Such a person is rare in today's film world, notes Amit Khanna.
He had the most unique, full-throated laugh, which was his signal greeting.
Johnny Bakshi was a rare film personality who was loved by everyone he came into contact with.
Johnny's life journey is remarkable. Born in a family of landowners in the North West Frontier Province (now In Pakistan) in 1938, his family was massacred during the Partition riots and the young lad somehow found himself in a refugee camp.
Living an itinerant life, the young boy learnt the lessons of life through living it. Never was he bitter about the raw deal fate had dealt him. He spent his early years in Odisha, finally landing up with a job in Kolkata.
He was always good in sport, and played football and hockey for Mohun Bagan, and got a job with the Railways on account of his boxing prowess.
He finally landed in Bombay in the early 1960s and drifted into Filmalaya, then a prominent studio owned by S Mukherjee. He did odd jobs in production, getting to know many famous actors and directors who were then working there. He even acted in a couple of films, including Chetan Anand's Haqeeqat.
He then ended at Raj Khosla's film company to look after his production in the late 1960s. He was involved in the production of Do Raaste, Mera Gaon Mera Desh, Do Chor and Kachche Dhage.
It was here that he met Mahesh Bhatt, then assisting Raj Khosla. In 1974 he gave Mahesh Bhatt his first break as a director in Manzilen Aur Bhi Hain, which also introduced Kabir Bedi, Prema Narayan and Gulshan Arora. Singer Bhupendra gave the music and Pravin Bhatt was the cinematographer. The film was a critical success, but flopped at the box office.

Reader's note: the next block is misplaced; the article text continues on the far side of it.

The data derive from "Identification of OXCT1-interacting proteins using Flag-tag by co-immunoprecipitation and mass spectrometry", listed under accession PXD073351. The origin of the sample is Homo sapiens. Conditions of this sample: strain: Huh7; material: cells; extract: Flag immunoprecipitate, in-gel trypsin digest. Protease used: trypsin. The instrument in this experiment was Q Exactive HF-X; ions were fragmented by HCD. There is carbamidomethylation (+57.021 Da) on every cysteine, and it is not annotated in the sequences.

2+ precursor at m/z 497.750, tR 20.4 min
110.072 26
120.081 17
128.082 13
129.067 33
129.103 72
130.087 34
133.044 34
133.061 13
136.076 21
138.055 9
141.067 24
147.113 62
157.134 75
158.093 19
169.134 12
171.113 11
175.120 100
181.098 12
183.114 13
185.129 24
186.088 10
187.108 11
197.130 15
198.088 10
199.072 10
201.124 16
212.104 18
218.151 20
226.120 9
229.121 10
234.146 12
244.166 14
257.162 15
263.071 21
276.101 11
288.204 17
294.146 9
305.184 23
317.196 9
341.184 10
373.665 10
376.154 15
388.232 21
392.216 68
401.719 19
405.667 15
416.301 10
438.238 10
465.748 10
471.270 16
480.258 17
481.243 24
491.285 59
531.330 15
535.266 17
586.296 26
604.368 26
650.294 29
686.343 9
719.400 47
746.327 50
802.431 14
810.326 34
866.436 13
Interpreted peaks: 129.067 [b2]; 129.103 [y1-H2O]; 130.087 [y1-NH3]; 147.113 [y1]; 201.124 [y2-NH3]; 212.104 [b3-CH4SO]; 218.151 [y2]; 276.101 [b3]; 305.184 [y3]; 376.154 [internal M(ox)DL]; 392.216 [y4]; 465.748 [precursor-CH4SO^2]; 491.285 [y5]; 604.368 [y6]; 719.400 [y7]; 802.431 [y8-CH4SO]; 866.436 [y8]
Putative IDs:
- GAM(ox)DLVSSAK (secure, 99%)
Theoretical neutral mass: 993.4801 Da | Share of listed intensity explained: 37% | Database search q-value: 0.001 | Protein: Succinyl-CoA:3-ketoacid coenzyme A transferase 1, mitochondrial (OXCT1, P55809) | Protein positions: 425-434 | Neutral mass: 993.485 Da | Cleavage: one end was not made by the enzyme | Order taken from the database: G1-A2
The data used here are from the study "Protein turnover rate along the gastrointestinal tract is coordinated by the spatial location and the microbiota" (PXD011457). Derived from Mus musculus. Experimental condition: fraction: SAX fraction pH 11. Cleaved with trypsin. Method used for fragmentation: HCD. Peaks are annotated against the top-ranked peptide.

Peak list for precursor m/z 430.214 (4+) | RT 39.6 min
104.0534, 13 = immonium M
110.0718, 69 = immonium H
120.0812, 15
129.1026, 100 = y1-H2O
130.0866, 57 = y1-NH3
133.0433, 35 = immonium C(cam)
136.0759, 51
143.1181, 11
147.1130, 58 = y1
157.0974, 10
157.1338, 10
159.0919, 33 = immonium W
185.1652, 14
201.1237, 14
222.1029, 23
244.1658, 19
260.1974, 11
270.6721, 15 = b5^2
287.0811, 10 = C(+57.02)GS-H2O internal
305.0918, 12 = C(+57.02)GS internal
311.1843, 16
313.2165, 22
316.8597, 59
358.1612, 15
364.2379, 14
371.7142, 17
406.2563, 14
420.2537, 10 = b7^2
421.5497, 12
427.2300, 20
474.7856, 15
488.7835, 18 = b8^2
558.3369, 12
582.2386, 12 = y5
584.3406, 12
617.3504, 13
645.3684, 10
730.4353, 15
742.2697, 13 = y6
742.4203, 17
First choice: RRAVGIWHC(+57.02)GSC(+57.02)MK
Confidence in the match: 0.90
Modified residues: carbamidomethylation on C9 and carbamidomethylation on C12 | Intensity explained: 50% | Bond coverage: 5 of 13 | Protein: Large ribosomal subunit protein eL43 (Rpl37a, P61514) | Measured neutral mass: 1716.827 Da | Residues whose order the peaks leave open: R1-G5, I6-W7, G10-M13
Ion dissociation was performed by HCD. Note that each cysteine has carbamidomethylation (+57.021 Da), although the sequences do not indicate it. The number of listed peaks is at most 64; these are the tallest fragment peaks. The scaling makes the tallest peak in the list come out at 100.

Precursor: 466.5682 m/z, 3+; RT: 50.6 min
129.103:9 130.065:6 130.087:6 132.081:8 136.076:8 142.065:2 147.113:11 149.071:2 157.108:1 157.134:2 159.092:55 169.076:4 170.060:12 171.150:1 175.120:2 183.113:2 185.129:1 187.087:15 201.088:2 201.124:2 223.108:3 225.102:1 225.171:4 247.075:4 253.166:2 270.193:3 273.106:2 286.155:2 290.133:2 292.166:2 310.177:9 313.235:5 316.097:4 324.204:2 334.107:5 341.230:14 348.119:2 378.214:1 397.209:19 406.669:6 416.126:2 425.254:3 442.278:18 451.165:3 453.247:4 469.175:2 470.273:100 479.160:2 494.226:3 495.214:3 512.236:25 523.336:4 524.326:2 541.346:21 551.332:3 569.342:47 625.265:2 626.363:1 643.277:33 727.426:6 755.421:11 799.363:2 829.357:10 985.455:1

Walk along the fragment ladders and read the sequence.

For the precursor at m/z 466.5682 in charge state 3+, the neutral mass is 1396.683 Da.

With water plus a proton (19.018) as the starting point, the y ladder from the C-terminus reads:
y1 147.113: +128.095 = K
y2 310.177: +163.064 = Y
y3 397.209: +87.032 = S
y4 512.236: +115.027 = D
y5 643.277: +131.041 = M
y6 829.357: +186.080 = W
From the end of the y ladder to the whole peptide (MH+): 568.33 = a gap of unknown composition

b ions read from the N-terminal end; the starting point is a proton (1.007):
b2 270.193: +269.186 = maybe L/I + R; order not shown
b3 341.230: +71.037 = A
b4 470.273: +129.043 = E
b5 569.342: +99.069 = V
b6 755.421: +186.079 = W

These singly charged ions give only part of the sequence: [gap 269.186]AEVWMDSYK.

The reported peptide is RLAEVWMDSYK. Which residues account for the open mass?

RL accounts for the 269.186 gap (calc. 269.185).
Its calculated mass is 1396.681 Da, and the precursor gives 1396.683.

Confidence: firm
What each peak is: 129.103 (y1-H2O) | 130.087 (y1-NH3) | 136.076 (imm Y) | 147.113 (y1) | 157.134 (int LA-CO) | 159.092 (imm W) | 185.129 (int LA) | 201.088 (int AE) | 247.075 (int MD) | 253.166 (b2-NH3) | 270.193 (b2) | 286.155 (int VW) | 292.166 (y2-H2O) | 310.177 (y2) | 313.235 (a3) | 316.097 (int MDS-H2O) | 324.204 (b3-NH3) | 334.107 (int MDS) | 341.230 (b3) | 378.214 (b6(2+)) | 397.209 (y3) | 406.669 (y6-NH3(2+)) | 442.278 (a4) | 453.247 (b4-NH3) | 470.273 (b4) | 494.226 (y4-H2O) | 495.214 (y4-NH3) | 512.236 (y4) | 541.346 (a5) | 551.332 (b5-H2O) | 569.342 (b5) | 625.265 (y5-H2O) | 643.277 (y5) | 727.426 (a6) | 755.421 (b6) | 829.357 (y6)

He made his second film, Vishwasghat, based on a script by Satyadev Dubey and again directed by Mahesh with Sanjeev Kumar, Shabana Azmi and Kabir Bedi. This film also did not do well, but Johnny was undeterred.
In a couple of years, he launched Mera Dost Mera Dushman directed by Raj Khosla starring Shatrughan Sinha, Sanjeev Kumar, Smita Patil, Danny and Johnny Walker, written by Suraj Sanim with Laxmikant Pyarelal's music.
Johnny was one of the few mainstream producers of his time who was fond of world cinema and counted Kurosawa, Hitchcock and Fellini amongst his favourites.
In the early 1980s he decided to turn a director with Raavan, based on Fellini's La Strada, with Smita Patil in the lead. He roped in his old friend, singer Jagjit Singh, to compose the music. By then Johnny had a small office in Mehboob Studio which became the hiding place of many top stars who would shoot in the studio.
Johnny went on to make a few more films, including Khudai with Rajesh Khanna. He was also an active member of the Indian Motion Pictures Producers Association.
Gentle, warm-hearted and generous, he was an extremely popular person in Bollywood of the 1970s, 1980s and 1990s.
When we launched Plus Films in in the mid-1990s Johnny was the man we picked to head our film wing. He was actively involved in the production of a dozen films. He also produced some films with T-Series.
A fitness enthusiast and a lover of sports and cinema, Johnny had settled into a semi-retired life in the last decade.
The late Vinay Sinha, producer of Andaz Apna Apna, was a close friend of his and on most days, Johnny would be found sitting in his office.
Another favourite haunt of his was Producer Pawan Kumar's office.
Kabir Bedi and Ketan Anand were his other two close friends. Whenever I was in Mumbai, we would meet for lunch.
Since the lockdown he was confined to his house and I think that isolation left him a bit shattered. He died after a brief illness in a suburban hospital.
Johnny Bakshi symbolises the triumph of the outsider in Bollywood and also all its goodness. Such a person is rare in today's film world.
He will be remembered by all of us who got to know him on his 50-year journey in Mumbai cinema.
I will miss my talks and lunches with him.
Amit Khanna is a writer, film-maker, media guru.